Jump to a wake where a black urn lies on a table as everyone (living) is present including his mother, former colleagues, and even his wife, (Yes House was married to a European immigrant in order to help her get her residency,)  give their eulogies.  While Wilson is up giving his eulogy about House, trying to make it sound as good as possible, he quickly snaps and complains, mocks, and rips House as a person saying he was “an ass” and “a bitter jerk who liked making other people miserable.”  He keeps ranting on and on as a phone rings continuously.  Wilson eventually realizes that it’s his phone with a text message that reads “SHUT UP YOU IDIOT.”

After the funeral, Wilson drives back to his home and finds House sitting at his stoop.  Completely shocked and dumbfounded, House explains that he switched the dental records.  Wilson rants that House can never see his family or other colleagues ever again and he can never practice medicine.  House simply smiles and asks Wilson what he wants to do his last five months.  The scene fades to both of them sitting on classic motorcycles and literally ride into the sunset.

Before the episode even aired, there was a one hour special with interviews with the entire cast and crew about the evolution of the show and its success.  It gave an insider’s behind the scenes look at the development of an episode as they all reminisce of the episodes that were most memorable to them throughout the series.

The episode did tie up all the strings beautifully in regards to the storyline eight years in the making.  Chase (Jesse Spencer) was given House’s old job as the head of Diagnostic Medicine, Foreman continues to run Princeton Plainsboro Hospital, Cameron (Jennifer Morrison) is seen working at another hospital and is now married with a child.

I could nitpick and say that there was never a second body found or recovered from the burning building already giving a huge hint that House pulled a Huck Fin.  Or the fact that Wilson never shared the text with anyone else.  A show that generally is known for taking risk after risk after risk in story and production, the series finale was very clean and simple and not as controversial as other episodes, but on the other hand, would you really want the series ending on a mystery or a sudden cut-out ala “The Sopranos?”  Even House had to find solutions to the puzzles, and thus they were right to give the solution to us.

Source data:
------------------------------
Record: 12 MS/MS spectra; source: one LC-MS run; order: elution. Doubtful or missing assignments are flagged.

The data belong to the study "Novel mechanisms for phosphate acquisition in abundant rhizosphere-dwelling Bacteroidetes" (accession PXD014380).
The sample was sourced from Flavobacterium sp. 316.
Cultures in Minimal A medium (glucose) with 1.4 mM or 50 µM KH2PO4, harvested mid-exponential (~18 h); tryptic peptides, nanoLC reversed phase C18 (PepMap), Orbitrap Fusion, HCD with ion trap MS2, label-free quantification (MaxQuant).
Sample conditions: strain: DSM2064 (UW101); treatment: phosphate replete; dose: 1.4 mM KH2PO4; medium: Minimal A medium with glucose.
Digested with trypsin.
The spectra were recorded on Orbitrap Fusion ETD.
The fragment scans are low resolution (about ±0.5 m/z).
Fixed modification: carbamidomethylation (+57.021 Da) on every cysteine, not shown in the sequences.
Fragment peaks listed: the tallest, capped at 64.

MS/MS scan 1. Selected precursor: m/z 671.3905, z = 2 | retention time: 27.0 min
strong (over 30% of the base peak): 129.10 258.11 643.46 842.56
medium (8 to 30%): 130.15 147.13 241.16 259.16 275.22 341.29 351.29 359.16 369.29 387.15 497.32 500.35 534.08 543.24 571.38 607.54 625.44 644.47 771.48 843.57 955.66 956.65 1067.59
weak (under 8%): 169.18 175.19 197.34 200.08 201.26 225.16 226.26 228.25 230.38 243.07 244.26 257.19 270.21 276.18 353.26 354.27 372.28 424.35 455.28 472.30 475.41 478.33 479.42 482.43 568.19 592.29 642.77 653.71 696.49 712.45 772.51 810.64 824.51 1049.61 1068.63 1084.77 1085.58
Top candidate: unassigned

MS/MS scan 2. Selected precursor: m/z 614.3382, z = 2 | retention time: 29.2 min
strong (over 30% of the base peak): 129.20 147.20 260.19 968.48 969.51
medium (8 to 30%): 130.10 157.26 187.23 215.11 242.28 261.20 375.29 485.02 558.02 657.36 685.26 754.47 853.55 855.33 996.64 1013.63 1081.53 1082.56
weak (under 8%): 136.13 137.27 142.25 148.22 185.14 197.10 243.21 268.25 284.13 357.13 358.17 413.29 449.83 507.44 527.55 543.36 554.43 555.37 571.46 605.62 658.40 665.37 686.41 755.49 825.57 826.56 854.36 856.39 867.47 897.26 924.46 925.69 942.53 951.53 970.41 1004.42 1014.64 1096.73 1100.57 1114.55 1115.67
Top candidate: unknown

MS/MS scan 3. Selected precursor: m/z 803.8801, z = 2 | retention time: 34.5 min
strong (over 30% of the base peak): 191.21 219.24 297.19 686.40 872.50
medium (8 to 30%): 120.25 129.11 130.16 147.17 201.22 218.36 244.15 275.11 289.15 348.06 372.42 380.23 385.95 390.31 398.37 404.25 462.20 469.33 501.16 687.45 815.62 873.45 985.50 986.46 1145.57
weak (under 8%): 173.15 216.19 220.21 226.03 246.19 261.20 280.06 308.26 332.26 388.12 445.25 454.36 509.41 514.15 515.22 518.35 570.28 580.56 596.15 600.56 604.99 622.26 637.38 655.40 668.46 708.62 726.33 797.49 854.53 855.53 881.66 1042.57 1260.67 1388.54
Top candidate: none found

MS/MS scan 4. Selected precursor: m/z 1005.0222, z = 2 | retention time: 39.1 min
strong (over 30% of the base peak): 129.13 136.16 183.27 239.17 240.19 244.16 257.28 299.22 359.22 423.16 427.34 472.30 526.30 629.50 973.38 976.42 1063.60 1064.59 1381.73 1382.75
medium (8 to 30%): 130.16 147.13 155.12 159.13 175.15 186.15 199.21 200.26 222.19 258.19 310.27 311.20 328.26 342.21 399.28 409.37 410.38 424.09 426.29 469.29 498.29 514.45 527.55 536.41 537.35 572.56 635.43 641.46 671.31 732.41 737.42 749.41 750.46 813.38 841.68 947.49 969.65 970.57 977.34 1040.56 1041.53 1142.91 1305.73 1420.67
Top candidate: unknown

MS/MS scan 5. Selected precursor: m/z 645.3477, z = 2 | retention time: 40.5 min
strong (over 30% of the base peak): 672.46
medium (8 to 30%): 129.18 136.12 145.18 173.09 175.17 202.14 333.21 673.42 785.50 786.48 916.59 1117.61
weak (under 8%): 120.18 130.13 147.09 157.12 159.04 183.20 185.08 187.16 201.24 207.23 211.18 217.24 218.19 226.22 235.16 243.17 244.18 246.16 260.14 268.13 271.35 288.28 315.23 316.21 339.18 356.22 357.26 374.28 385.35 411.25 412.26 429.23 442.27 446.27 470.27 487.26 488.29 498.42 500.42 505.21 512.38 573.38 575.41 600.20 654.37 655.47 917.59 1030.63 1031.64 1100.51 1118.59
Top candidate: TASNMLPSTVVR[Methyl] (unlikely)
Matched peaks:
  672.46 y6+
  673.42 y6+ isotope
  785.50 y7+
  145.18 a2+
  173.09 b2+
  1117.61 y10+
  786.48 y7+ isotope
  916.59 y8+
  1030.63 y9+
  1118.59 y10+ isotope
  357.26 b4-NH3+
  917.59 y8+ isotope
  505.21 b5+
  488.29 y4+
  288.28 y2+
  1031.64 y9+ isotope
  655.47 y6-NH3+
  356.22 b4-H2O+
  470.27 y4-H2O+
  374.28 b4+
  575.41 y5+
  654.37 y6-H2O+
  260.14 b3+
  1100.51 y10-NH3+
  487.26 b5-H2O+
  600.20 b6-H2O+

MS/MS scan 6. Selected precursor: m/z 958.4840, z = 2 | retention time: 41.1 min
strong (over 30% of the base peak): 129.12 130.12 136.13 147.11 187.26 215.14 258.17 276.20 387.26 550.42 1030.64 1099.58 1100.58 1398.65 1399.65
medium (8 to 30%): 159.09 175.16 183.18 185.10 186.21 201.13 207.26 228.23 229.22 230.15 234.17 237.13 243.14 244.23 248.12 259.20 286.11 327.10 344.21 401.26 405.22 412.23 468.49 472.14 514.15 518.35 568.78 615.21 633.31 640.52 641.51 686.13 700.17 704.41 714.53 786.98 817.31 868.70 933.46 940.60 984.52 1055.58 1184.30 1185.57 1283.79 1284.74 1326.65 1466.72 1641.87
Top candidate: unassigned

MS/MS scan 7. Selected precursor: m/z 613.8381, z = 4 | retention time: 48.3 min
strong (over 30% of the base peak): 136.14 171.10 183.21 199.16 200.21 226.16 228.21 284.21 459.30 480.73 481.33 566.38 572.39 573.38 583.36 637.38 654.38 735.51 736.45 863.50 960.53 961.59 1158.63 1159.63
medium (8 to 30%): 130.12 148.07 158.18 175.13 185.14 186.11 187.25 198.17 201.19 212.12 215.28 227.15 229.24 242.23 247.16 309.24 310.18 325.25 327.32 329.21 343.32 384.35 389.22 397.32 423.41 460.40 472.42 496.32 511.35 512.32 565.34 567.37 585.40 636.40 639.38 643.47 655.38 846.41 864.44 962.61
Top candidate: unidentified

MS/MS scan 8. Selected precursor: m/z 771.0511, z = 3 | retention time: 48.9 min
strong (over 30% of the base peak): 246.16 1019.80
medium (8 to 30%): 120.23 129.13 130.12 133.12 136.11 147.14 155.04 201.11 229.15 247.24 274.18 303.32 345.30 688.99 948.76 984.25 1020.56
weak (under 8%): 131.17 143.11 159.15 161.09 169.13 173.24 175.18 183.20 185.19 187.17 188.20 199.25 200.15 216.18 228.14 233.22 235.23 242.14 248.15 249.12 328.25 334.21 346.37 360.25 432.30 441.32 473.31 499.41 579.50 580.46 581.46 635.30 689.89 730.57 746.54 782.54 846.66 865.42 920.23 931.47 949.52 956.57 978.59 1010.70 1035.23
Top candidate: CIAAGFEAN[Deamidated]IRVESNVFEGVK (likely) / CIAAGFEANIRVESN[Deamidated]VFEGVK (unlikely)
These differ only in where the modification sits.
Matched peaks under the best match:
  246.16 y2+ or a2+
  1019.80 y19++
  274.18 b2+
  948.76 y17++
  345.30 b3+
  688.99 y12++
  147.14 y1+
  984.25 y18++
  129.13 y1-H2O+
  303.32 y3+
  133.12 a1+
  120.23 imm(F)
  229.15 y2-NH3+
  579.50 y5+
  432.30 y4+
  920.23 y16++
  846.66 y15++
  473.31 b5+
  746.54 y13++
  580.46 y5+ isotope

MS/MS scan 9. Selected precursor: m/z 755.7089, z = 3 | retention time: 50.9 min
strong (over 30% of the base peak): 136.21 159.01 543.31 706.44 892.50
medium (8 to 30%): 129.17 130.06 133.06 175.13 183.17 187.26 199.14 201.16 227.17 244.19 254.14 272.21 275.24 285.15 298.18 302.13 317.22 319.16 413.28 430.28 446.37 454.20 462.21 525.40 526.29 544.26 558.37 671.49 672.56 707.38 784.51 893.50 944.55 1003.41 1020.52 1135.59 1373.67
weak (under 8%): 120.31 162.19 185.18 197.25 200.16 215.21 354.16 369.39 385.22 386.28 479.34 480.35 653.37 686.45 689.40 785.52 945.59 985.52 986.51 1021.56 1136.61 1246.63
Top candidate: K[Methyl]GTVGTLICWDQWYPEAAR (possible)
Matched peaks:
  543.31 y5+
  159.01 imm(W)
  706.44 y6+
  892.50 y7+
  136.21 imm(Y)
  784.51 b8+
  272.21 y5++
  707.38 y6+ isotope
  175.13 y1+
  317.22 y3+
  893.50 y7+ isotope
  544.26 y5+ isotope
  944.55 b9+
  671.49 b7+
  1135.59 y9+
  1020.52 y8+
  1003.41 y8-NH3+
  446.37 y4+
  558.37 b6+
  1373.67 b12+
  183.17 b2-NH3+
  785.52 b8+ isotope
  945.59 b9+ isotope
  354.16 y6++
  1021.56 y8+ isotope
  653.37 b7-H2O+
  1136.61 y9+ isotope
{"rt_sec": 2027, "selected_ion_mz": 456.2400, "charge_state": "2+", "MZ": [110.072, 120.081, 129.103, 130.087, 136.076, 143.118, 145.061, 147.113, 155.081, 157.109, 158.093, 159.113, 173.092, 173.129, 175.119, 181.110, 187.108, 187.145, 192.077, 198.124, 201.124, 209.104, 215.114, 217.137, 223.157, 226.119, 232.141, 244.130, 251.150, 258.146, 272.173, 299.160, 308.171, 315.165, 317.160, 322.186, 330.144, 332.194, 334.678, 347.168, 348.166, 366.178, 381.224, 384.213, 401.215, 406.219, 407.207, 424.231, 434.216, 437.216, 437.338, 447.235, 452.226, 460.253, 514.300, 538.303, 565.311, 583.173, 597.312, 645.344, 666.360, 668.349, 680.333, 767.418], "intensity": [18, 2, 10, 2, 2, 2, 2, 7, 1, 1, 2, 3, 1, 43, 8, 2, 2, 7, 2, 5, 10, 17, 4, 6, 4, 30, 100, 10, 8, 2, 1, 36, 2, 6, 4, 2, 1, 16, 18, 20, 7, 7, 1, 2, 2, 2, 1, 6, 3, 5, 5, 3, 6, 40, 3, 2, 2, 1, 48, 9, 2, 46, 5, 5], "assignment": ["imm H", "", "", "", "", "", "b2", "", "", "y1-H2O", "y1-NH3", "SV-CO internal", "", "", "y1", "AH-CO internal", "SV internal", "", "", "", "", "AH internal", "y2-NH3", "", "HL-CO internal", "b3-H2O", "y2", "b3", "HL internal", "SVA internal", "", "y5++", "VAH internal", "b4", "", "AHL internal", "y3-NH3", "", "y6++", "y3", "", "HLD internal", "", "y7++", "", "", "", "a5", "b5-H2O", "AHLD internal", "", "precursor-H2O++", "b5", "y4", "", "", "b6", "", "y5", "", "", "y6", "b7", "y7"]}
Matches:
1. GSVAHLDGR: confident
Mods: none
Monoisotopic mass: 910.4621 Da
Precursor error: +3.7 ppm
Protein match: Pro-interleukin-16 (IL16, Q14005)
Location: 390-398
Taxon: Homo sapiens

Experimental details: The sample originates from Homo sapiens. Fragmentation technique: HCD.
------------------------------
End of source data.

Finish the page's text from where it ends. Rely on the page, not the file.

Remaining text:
A very good (but not great) end to a truly great series.  I’d give it an 8 out of 10.

Advertisements

One thought on “House Series Finale “Everybody Dies”

  1. Ha! I love the “Huck Fin” reference Gabriel, as there was a reference to another Robert Sean Leonard movie, “Dead Poets Society,” in the finale too. I think the sudden possibility of actual death after suicide threats was fitting to “wake up” House. Overall, I would give it an 8 out of 10 too, but I had trouble concentrating while I was making my breakfast and lunch for work. I have the opportunity to watch in the morning now before work, because I can skip 20 minutes of commercials with Auto Hop on my PrimeTime Anytime recordings. That way I watch while I’m getting ready for work at Dish, and still get there on time.

Leave a Reply

Fill in your details below or click an icon to log in:

WordPress.com Logo

You are commenting using your WordPress.com account. Log Out / Change )

Twitter picture

You are commenting using your Twitter account. Log Out / Change )

Facebook photo

You are commenting using your Facebook account. Log Out / Change )

Google+ photo

You are commenting using your Google+ account. Log Out / Change )

Connecting to %s

%d bloggers like this: